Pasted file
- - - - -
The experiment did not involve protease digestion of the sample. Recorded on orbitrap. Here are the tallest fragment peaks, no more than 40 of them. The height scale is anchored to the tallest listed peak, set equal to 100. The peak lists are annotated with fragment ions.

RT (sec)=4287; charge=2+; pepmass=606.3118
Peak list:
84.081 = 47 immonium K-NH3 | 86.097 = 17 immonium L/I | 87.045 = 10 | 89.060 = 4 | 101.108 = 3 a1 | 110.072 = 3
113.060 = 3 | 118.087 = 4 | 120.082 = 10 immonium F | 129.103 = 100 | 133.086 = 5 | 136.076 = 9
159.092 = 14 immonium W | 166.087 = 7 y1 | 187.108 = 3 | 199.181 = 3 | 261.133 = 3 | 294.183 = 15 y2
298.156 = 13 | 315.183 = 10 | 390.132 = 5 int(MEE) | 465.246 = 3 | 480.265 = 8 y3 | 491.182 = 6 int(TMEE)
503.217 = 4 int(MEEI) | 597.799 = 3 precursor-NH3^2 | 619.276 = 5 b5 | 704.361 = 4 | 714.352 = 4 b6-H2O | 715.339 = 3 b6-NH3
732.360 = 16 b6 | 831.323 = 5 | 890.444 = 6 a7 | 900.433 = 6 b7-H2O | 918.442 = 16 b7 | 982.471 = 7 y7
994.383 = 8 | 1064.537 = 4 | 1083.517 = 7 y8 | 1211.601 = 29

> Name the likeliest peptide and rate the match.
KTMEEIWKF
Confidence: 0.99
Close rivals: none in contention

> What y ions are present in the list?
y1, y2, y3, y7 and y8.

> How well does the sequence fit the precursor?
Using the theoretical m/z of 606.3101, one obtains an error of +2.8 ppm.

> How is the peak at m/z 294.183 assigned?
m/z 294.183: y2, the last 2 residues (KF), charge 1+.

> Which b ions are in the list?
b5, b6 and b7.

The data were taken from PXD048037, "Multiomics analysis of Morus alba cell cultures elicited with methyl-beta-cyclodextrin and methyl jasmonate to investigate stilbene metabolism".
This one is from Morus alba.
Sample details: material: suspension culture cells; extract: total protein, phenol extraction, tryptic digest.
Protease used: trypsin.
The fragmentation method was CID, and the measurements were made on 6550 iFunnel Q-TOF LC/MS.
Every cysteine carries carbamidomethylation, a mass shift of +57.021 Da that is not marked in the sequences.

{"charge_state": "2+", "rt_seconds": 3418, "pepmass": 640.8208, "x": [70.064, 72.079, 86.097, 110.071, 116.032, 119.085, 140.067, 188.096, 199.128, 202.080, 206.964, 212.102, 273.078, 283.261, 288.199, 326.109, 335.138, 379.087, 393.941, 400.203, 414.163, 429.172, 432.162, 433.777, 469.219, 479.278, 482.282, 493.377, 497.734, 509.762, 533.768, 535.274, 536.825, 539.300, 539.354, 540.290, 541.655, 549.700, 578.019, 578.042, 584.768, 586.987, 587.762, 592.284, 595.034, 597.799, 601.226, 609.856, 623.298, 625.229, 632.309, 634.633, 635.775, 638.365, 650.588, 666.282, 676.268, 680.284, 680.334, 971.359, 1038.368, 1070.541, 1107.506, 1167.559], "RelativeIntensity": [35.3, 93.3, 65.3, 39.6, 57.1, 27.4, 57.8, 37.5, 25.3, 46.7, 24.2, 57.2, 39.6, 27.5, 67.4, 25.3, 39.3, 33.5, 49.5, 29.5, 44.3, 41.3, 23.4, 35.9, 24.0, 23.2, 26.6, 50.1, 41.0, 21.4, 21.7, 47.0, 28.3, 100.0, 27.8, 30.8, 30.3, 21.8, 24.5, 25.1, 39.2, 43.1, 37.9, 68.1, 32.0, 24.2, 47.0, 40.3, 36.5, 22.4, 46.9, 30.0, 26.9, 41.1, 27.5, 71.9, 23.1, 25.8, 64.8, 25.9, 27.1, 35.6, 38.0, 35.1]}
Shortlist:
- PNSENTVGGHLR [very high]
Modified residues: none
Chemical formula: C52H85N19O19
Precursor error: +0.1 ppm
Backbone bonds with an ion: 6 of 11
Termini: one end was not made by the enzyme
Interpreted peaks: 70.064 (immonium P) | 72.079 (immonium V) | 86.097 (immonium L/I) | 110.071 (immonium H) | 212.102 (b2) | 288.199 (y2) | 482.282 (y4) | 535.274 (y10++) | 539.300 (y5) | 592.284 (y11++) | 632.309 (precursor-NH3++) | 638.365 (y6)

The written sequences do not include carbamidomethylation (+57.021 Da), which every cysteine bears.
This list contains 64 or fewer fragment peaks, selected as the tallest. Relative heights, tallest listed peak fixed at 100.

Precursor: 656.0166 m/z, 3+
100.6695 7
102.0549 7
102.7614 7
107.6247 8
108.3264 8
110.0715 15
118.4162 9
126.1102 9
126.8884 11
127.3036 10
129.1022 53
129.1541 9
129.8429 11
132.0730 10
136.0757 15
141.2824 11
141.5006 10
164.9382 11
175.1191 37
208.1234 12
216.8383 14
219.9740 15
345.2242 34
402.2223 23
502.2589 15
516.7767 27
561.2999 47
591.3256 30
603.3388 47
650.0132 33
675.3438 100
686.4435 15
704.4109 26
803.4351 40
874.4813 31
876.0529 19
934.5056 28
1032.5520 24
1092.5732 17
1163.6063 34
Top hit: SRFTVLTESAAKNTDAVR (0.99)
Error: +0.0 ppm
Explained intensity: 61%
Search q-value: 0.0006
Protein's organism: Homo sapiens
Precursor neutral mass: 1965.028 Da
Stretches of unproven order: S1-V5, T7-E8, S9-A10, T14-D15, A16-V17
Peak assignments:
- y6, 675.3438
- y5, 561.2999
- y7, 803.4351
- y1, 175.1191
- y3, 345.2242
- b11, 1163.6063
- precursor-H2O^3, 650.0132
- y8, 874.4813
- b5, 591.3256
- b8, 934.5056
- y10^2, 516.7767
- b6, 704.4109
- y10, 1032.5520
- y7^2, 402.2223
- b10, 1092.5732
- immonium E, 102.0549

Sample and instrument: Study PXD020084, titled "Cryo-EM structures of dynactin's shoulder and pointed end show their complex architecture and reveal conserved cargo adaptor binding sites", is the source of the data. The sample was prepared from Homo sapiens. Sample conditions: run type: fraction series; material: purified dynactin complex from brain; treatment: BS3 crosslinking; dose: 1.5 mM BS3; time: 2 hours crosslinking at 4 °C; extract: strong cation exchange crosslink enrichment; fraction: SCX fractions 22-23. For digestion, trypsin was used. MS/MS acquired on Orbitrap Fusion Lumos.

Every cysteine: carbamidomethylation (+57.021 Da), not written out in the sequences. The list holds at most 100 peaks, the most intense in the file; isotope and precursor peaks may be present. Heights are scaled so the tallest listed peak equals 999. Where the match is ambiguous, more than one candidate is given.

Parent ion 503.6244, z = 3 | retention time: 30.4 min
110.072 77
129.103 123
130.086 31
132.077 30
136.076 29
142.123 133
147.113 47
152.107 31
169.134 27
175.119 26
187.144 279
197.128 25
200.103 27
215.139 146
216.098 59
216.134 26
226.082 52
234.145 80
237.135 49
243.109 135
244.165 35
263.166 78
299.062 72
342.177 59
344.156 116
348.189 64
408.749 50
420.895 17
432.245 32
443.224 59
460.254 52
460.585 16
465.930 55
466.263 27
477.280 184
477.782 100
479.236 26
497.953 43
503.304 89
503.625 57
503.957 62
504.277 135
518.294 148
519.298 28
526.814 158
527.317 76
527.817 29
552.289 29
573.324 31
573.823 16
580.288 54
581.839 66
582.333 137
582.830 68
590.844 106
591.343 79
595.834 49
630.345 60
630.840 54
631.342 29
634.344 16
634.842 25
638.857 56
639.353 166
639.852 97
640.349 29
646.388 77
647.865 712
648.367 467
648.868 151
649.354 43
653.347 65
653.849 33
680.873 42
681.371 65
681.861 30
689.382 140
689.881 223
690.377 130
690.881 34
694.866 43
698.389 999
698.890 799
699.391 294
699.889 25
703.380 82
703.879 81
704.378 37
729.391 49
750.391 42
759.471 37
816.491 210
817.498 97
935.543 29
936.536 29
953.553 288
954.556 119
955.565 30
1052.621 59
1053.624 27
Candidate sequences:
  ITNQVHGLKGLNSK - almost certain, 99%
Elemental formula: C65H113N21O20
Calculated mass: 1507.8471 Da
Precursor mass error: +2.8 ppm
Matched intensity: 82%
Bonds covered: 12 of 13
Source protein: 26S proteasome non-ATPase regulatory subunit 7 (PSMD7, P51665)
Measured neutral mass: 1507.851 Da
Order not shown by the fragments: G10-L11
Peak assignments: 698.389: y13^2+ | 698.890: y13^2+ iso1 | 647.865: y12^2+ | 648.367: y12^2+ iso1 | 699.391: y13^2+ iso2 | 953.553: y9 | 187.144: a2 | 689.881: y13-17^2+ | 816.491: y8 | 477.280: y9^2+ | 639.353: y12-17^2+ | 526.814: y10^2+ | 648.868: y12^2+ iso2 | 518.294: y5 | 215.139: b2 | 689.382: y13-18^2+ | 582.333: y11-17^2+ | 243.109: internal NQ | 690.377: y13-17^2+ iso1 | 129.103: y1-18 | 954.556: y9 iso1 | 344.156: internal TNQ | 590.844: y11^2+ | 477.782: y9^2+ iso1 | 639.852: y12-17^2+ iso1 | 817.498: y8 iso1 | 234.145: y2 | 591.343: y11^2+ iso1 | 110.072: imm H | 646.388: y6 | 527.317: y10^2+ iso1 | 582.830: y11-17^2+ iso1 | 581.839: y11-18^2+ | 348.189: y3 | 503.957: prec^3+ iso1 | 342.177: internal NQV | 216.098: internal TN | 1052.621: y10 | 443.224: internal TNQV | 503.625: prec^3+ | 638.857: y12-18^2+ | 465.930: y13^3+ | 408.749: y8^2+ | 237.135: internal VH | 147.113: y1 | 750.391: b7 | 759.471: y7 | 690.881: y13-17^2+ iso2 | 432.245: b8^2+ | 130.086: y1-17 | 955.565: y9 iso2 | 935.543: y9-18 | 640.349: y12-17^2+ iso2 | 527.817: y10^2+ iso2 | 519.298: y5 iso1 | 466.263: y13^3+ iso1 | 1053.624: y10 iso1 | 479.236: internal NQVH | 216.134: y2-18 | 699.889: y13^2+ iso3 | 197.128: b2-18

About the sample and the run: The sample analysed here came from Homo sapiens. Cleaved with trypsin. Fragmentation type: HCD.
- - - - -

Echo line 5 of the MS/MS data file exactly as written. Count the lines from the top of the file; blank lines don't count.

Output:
113.060 = 3 | 118.087 = 4 | 120.082 = 10 immonium F | 129.103 = 100 | 133.086 = 5 | 136.076 = 9